Telomeres or telomere is a region of short DNA sequence located at the ends of eukaryotic chromosomes. Their roles center on maintaining the integrity of chromosomes and promoting genome stability during mitotic cell division.
The Specifics: What Are Telomeres?
American geneticist Hermann Joseph Muller was the first to note during the 1930s that the ends of the chromosome had distinctive characteristics. He named these ends as “telomeres” based on the Greek words “telo” and “mere” that respectively translate to “end” and “part” in English.
The classic experiment of Muller on Drosophila or fruit flies that involved exposure to X-ray to generate various mutations revealed that the ends of the chromosomes were resistant from the mutagenic effects of the radiation. Subsequent studies have uncovered the nature of these telomeres.
Accordingly, telomeres are both structures and regions found at each end of a chromosome that consist short and repetitive DNA sequence. In vertebrates, the sequence is TTAGGG with a complementary FNA strand of AATCCC. This sequence is repeated about 2500 times in humans.
The Three Major Roles of Telomeres
Several studies have uncovered the functions or roles of telomeres. As mentioned above, these roles collectively center on maintaining the integrity of chromosomes and promoting genome stability during mitotic cell division. Essentially, they provide protection against threats to the genome that arise from the difficulty inherent in the asymmetric replication of DNA. Take note of the following:
1. Protect Chromosomes from Fusing with Neighboring Chromosomes
American cytogeneticist Barbara McClintock studied the effects of chromosome breakage using a strain of maize she constructed. The results of her study that was published in 1941 revealed that the broken ends of chromosomes were unstable. These chromosomes fused with other chromosomes with broken ends at contact.
The study of McClintock also showed that cells do not tolerate chromosomes with broken ends and the DNA repair mechanism quickly fuse these ends together with others neighboring chromosomes with damaged ends. More importantly, her study revealed that telomeres essentially prevent chromosomes from fusing with one another.
It is important to reiterate the fact that the chromosome contains the DNA of the nucleus of a cell. To understand further the role of telomeres in protecting chromosomes, think of them as the caps or plastic tips found at the opposite ends of a shoelace. These plastic tips keep a shoelace from unraveling or becoming frayed from both ends.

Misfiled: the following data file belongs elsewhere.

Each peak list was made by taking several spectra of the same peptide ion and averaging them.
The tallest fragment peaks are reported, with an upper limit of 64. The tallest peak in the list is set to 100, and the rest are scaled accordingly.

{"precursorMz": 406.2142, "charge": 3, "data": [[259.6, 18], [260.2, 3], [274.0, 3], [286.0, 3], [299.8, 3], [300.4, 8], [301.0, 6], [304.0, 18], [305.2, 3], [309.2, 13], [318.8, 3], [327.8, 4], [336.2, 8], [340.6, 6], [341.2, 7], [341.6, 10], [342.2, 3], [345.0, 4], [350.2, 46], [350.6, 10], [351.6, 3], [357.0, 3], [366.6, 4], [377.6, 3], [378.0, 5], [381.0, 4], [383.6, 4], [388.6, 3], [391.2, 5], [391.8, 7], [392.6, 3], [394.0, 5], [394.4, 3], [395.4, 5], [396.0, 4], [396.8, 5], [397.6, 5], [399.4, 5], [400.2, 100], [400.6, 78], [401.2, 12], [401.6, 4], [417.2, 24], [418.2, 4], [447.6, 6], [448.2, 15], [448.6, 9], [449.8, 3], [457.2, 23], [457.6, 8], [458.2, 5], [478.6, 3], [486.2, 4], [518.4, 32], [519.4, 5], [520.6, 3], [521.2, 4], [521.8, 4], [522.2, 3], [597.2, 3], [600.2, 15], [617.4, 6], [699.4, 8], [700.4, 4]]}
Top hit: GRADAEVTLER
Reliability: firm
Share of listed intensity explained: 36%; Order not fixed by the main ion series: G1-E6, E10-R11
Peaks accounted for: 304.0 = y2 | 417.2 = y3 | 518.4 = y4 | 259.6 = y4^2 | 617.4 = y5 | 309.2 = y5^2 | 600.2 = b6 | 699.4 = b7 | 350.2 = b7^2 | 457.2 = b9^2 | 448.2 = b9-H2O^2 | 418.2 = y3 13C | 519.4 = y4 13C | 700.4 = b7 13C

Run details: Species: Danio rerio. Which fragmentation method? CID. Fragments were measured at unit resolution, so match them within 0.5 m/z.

2. Allow Proper Replication of Chromosome During Cell Division
Cell division includes DNA replication. Note that this replication also includes chromosome replication. Every time a cell carries out this replication process, chromosomes are shortened by about 25 to 200 bases. This shortening is an inevitable consequence of mitotic cell division and the corresponding DNA replication.
However, because telomeres protect the ends of a chromosome, the overall genetic integrity is protected. The only parts of the chromosome that shortens are the telomeres because DNA replication enzymes cannot replicate the sequences present in these regions, thus leaving the DNA undamaged.
The absence of telomeres would mean that important DNA would be lost at each cell division. This would lead to damages transpiring at the genetic level with the loss of genes. Such is the reason why telomeres play an important role in successful cell division.
3. Facilitate Replicative Senescence and Anti-tumorigenesis
American anatomist Leonard Hayflick advanced the concept of limited cell division in 1961. He introduced the concept of Hayflick limit to explain the fact that each time a cell divides or undergoes mitosis, the telomeres found on the ends of each chromosome shortens slightly. Cell division ceases once telomeres reach a critically short length. This is called cell cycle arrest or replicative senescence.
The Hayflick limit provides one of the theories of the causes of aging. Take note that signs of aging become visible once most of the cells in tissues and organs reach replicative senescence. Although this mechanism seems counterproductive because it renders the body of an organism unable to generate new cells for repair and regenerative purposes, it is important to also take into consideration the role of replicative senescence as anti-tumorigenesis or in preventing the growth of tumors or cancerous cells.
Several studies have explored the natural role of telomeres in preventing cancer. A review study by John Maciejowski and Titia de Lange noted that telomere shortening exerts a tumor-suppressive effect. Another review study by Xioaxing Feng and David W. Koh mentioned that high levels of telomerase activity had been observed in cancer cells. Take note that this activity is required for telomere length maintenance and tumor growth. Most types of cancers typically exhibit dysfunctions in telomere shortening.
Nonetheless, because telomeres limit the number of times a cell can divide, it keeps uncontrolled cellular proliferation at bay.
FURTHER READINGS AND REFERENCES
- Feng, X. and Koh, D. W. 2013. “Roles of PARG in DNA Damage and Apoptosis.” International Review of Cell and Molecular Biology. 304: 227-281. DOI: 10.1016/B978-0-12-407696-9.00005-1
- Hayflick, L. and Moorhead, P. S. 1961. “The Serial Cultivation of Human Diploid Cell Strain.” Experimental Cell Research. 25(3): 585-621. DOI: 10.1016/0014-4827(61)90192-6
- Maciejowski, J. and De Lange, T. (2017). “Telomeres in Cancer: Tumor Suppression and Genome Instability.” Nature Reviews Molecular Cell Biology. 18: 175-186. DOI: 10.1038/nrm.2016.171
- McClintock, B. 1941. “The Stability of Broken Ends of Chromosomes in Zea Mays.” Genetics. 26(2): 234-282. PMCID: PMC1209127
- O’Connor, C. 2008. “Telomeres and Human Chromosomes.” Nature Education. 1(1): 166